Like a commenter before me addressed, the best way to do it is starting from a wide and then getting in close if needed. Since you said that you're looking for the fastest way to shoot, I'm going to assume that you really have no time for rehearsals and plan to jump straight to the shoot. That's ok, but I find it better to have scene rehearsed beforehand so that we would have a starting point from which to build upon and make it better and more alive. One thing that you should do is try going through scene at least two times from start to finnish before pressing 'record', to figure things from blocing to actors expressions, then shoot few wides, by then actors would end up feeling more free in the environment and what you should look out for are small thing in their perfomances. Like if they're using props, making facial gestures, hand/body movement... And use that for close up/mid shots... So if you have a scene of two people drinking coffee, and your actor plays with that cup you can use it as a close up to make your scene alive. But the way to best figure out what to cut to is to find some visual metaphor and imply it in your movie, if he is feeling trapped then try traping him inside of a frame with what you have in your enviroment, or if it's the opposite you can shoot him from low ange oppisite the sky, or if he's put down by other people than make him small inside a frame. You don't have to do it if it's not your style, but those are the things to think about that can make your movie more visually stimulating. But, if you have no time for that, best rule of thumb, shoot your wides and then go in for coverage, and try covering as much as possible. From close up/midshots to details of props that are part of the scene. Some might dissagree because it can be a mess in the editing room, but I personally like to leave myself a room to change my mind about a scene, so that if i want to start it differently than I originally planed, I have footage to work with. Downside is that you'll end up with lots of unused footage, and editing process is a lot harder. But even though you're geting wides you don't have to start from a wide, that's pretty standard coverage and to honest kind of boring, you can always mix it up a bit in post but you're just shooting it that way so you always have something to cut to. What I like to do, even if i'm shooting mid shots or over the sholders, is to shoot it entirely from start to finnish so that actor would have something to react to and give a more lively performance and I have more things to cut to if needed. Again, just my process, I know that it's not so efficient, but to sum it up... Shoot the entire scene from start to finnish from as much setups and angles as possible to get all the coverage. But even though I like it that way I pretty much know where i'll cut it and the rest is there if needed. So if you don't have the time, sit down and plan your scene beforehand and shoot it for that... One wide, a sentence or two in mid shots if it's heating up, a closeup for the final, maybe a close up of hands/object used for the veriety... So even though it looks like you worked your but off shooting whole day, you actually shot only those two close up that day, thus saving time and being reserved about your close ups which makes them have more imact when you do use them. I know I probably confused you more, but that is a creative process and at the very end you have to have to decide why you're cutting to something. But, if you want to have the job done and nothing more... Wides to make your actors more free in the enviroment and play it out from beginning to end, shoot few over the shoulders, sigles, and close ups accordingly to punctuate what's being said and that's a wrap. I hope I was at leas some what helpful and wish you the very best.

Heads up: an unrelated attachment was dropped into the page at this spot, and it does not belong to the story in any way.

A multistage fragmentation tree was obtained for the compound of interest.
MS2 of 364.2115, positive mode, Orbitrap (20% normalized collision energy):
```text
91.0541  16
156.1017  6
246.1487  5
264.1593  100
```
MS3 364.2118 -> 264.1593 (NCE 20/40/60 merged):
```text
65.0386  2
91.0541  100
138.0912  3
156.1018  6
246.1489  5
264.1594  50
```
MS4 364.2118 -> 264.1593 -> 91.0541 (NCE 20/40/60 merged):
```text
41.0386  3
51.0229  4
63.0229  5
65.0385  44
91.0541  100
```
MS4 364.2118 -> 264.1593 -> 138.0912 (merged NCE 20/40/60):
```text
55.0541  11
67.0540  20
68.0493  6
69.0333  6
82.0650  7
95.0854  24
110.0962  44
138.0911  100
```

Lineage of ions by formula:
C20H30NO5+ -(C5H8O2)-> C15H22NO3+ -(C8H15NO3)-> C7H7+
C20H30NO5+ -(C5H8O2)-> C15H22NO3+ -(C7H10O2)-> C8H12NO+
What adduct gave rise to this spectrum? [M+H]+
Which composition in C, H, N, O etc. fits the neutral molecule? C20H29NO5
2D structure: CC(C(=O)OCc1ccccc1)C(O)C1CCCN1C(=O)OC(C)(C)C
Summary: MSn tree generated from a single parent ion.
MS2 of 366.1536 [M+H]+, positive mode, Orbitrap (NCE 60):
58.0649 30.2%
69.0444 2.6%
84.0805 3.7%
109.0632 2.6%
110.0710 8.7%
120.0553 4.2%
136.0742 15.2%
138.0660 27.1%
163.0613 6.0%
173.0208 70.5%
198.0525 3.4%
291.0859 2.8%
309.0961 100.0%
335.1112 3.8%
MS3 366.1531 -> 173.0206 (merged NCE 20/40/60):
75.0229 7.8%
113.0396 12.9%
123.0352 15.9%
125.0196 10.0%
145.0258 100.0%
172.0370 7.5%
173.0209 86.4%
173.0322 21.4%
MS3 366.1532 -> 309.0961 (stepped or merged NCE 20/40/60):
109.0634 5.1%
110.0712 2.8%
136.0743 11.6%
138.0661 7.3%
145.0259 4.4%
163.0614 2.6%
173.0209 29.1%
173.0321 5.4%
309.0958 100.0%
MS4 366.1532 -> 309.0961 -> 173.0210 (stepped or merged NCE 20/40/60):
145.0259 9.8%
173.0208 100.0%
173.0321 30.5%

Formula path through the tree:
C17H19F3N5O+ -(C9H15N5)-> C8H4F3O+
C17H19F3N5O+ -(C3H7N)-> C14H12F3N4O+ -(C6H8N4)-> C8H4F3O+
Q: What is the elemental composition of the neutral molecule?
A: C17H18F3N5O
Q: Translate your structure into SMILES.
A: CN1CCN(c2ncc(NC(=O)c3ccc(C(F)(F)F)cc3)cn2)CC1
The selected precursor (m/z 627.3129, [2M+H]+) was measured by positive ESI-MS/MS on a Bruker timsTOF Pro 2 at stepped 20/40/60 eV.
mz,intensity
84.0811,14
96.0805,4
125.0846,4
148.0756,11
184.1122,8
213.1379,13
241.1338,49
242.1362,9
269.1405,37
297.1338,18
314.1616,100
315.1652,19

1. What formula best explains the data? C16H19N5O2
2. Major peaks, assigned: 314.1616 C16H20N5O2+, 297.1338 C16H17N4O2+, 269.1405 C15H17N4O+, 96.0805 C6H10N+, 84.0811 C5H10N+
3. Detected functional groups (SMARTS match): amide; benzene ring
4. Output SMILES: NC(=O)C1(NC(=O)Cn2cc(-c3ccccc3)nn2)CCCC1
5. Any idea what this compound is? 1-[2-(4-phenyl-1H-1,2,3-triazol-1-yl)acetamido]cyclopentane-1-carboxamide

I'm sorry, I'll cheat a little but I guess we're all here to share oppinions together and lists are kind of limiting.
I guess the No. 1 classic movie that comes to everyones mind is Citizen Kane. Now saying that it is THE BEST is maybe a bit of a strech but it's a perfect blend of really good story, great direction and so.e of the best cinematography filmed. I haven't seen it for a long time but there is some great special effects trickery there, also the smal things that just help tell the story better... Like how the table gets longer and longer, representing distance Kane and his wife have developed, or using the good old Hitchcock technique how the person that is biggest in the frame has control, or how at the begginibg he set up the twist bu having child Kane in the background of the window playing while in the foregroung you have an argument concerning his future... It's one of the best character studies, a movie that can not be summed up in few sentences like movie producers like to do... just a perfect movie.